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Sunday Night Football vs. presidential debate: Who will come out on top?


“It’s always good to know what the competition is.”

FARMVILLE, VA - OCTOBER 04: Last minute preparations are made inside Willett Hall before the vice presidential debate at Longwood University October 4, 2016 in Farmville, Virginia. Vice presidential nominees Republican Mike Pence and Democrat Tim Kaine will engage in their only debate during the 2016 election. (Photo by Chip Somodevilla/Getty Images)

This Sunday night will be all about competition: The New York Giants head to Green Bay to take on the Packers, and Democratic presidential nominee Hillary Clinton goes up against her Republican counterpart, Donald Trump, at Washington University in St. Louis, Missouri.

But the contests won't just play out on the field and the stage — they'll also take place on the airwaves. The second 2016 presidential debate and Sunday Night Football will be in direct competition for American eyeballs.

Monitors at the sound board display the debate logo during a rehearsal for the first U.S. presidential debate at Hofstra University in Hempstead, New York. (Getty Images/Drew Angerer)

If social media — with its special hashtags and emojis — is any indicator, the presidential debate might come out on top this weekend, but the NFL can still hold its own.

The first 2016 presidential debate fell on Monday, Sept. 26, as the Atlanta Falcons and New Orleans Saints faced off for Monday Night Football. That night, MNF was mentioned more than 76,000 times on Twitter. The most mentions accrued during the 9 p.m. EDT hour — as the debate kicked off — with more than 14,000 mentions, according to data compiled by the social media monitoring company Brandwatch.

Monday Night Football’s hashtag, #ATLvsNO, registered an additional 37,000 mentions, Brandwatch found.

In comparison, GOP nominee Trump was mentioned more than 1.8 million times on Twitter during the debate — from 9 p.m.-10:39 p.m. EDT. And Clinton registered more than 1.2 million Twitter mentions during that same time, Brandwatch found.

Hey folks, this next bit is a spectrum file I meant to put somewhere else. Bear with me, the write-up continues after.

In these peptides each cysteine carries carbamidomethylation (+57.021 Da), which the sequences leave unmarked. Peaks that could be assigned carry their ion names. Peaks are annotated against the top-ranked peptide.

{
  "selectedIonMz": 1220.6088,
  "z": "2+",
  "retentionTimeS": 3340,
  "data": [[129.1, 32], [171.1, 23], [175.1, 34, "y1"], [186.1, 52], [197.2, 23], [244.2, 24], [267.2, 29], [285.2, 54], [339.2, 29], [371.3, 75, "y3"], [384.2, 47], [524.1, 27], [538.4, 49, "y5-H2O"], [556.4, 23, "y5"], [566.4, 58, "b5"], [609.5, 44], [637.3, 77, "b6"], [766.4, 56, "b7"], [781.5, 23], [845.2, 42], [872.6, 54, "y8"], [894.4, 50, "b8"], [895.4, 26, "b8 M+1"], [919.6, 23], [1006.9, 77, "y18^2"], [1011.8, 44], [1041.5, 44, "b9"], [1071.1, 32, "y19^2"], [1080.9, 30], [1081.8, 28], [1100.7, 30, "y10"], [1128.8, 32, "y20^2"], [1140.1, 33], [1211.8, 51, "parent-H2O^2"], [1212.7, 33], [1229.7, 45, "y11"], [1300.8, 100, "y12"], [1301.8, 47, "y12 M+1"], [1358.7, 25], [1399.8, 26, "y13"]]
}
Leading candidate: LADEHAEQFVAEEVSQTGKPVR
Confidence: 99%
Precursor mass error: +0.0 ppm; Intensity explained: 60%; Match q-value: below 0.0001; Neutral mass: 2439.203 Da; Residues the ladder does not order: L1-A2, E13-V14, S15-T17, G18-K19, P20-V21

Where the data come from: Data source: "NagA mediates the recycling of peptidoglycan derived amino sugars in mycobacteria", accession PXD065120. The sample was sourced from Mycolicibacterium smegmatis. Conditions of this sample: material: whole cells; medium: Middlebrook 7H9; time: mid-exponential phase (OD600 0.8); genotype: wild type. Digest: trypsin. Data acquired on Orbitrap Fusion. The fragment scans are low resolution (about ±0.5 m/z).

Despite the debate, however, Monday Night Football had a greater social media footprint that night than it did the following week during the Minnesota Vikings and Giants game, when MNF was mentioned only 44,000 times on Twitter, peaking during the 8 p.m. hour.

Image provided to TheBlaze

“The debate certainly didn’t take away from the Monday Night conversation on Sept. 26,” Kellan Terry, a data analyst for Brandwatch, told TheBlaze. “And the volumes of each candidate from the first presidential debate were larger than any we saw in the primary season or vice presidential debate this week.”

For the first presidential debate, ad buyers predicted the debate would take a chunk out of the NFL’s ratings — which are already in a slump this year — especially as the game was carried on ESPN. But those ad buyers told the Wall Street Journal that the Sunday Night Football game will be a better bet for ratings because it showcases two more popular teams.

Andy Donchin, chief investment officer for Amplifi US, a global media agency, contends that the NFL is a “strong league” and described the lower ratings as an anomaly. “A lot of things out there have contributed to [the lower ratings]," he told TheBlaze. “Obviously the election, teams thought to be good that started their season out not that great.”

Plus, Donchin added, “People have already seen the first debate," also noting that this week’s game features two “higher, key” teams.

Terry, too, speculated that the NFL might not be hit too hard in ratings by the presidential debate as Americans have already solidified their candidate of choice.

Another factor to consider this weekend is streaming, both Terry and Donchin mentioned. Thanks to tablets, smartphones and a variety of other platforms, Americans have the ability to watch more than one event at a time and can tune in to both the game and the debate.

[sharequote="center"]"It’s always good to know what the competition is."[/sharequote]

“Streaming is an important influence on what’s going on out there, and definitely figures into the equation,” Donchin said.

But Chris Murphy, director of political sales support for Tallahassee's WTWC-TV told TheBlaze that the two events can “detract” from an overall viewership.

“It detracts from the overall viewing audience by taking away a big 4 network from airing the debate,” Murphy said.

In his market, the football game will show on the local NBC affiliate while the debate will air on the local Fox affiliate.

“I don’t understand why these debates are on the weekend rather than the week where there’s higher viewership and visibility,” he said.

Donchin said it would be “smart” of the Commission on Presidential Debates to look not just at the NFL’s schedule but other larger events as well when planning debates.

“It’s always good to know what the competition is,” he said.

So what will you be watching on Sunday night?

Follow Kaitlyn Schallhorn (@K_Schallhorn) on Twitter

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